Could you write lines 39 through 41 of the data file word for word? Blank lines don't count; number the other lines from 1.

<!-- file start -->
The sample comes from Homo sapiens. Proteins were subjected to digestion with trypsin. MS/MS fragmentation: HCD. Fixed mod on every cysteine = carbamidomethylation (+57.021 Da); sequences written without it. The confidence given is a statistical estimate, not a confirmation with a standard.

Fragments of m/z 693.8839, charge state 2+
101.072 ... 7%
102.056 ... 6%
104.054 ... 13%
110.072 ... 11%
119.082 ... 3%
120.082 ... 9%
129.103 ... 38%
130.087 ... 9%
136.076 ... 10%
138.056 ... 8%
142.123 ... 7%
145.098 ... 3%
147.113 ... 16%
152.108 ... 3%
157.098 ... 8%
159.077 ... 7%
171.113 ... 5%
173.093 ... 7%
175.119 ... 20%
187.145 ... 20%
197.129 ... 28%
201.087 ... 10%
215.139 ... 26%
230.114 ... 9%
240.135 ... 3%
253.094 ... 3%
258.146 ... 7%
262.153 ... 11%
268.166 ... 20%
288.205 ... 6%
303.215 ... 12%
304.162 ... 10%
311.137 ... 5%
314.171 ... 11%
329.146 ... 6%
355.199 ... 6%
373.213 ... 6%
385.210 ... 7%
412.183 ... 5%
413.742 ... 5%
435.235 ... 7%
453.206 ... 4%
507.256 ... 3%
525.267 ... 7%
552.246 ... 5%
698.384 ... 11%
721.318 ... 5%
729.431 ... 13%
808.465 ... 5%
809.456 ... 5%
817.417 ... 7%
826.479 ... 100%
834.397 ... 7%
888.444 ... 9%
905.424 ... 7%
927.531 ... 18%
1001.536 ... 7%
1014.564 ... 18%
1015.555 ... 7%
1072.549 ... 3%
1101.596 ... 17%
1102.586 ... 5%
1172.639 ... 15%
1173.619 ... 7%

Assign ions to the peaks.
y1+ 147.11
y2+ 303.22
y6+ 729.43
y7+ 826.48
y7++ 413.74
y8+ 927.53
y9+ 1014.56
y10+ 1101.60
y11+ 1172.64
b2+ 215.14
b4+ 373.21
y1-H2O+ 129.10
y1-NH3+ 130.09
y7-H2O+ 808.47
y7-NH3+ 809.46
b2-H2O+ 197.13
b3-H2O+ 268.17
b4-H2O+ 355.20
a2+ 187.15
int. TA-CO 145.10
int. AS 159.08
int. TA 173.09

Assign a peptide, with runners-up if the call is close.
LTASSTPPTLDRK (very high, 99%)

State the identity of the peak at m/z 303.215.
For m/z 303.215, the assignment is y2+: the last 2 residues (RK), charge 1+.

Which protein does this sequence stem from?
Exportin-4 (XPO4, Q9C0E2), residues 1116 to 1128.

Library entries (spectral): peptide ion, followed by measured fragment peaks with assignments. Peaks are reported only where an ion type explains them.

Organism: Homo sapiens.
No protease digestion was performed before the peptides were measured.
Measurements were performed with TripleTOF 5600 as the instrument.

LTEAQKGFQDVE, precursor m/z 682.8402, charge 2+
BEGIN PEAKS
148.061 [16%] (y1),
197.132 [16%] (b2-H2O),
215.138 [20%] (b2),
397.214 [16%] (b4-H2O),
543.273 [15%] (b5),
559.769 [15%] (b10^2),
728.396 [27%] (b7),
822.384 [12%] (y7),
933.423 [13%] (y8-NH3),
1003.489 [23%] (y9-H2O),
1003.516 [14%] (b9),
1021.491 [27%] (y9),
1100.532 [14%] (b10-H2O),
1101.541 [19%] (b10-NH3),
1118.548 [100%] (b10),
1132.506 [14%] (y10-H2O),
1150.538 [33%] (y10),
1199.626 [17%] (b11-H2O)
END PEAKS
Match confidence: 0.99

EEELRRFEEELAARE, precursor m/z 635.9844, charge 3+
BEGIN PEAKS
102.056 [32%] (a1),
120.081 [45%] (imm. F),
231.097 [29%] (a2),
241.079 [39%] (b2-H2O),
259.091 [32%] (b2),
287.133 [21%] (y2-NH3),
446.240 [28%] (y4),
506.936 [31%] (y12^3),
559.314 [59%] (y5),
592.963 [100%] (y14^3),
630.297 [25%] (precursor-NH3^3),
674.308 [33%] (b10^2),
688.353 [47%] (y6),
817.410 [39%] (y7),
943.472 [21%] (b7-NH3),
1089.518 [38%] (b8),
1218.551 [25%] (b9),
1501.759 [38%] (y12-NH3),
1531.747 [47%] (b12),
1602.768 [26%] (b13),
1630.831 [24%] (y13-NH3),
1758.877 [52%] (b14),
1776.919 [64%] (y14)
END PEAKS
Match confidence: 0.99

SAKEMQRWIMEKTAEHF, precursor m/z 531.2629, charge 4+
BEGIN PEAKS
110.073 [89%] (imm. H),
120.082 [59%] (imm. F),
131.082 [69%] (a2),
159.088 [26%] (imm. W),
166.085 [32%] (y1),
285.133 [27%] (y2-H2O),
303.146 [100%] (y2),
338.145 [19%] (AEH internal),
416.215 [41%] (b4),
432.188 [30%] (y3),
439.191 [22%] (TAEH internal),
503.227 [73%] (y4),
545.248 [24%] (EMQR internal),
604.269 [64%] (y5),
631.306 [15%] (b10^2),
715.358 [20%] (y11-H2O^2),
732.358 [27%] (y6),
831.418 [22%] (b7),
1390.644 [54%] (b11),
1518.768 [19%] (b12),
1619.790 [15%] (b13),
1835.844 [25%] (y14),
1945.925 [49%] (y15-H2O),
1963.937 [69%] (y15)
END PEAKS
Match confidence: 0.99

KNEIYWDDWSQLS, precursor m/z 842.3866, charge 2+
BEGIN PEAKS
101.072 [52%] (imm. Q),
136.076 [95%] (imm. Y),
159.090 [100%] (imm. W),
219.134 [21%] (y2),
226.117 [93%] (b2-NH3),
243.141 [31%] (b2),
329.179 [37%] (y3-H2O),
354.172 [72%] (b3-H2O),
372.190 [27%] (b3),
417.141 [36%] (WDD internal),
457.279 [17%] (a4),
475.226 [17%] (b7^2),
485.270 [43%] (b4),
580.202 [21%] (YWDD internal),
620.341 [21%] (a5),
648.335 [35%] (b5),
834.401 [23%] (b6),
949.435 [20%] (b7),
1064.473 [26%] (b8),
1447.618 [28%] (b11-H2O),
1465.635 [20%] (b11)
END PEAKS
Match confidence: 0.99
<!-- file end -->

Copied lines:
373.213 ... 6%
385.210 ... 7%
412.183 ... 5%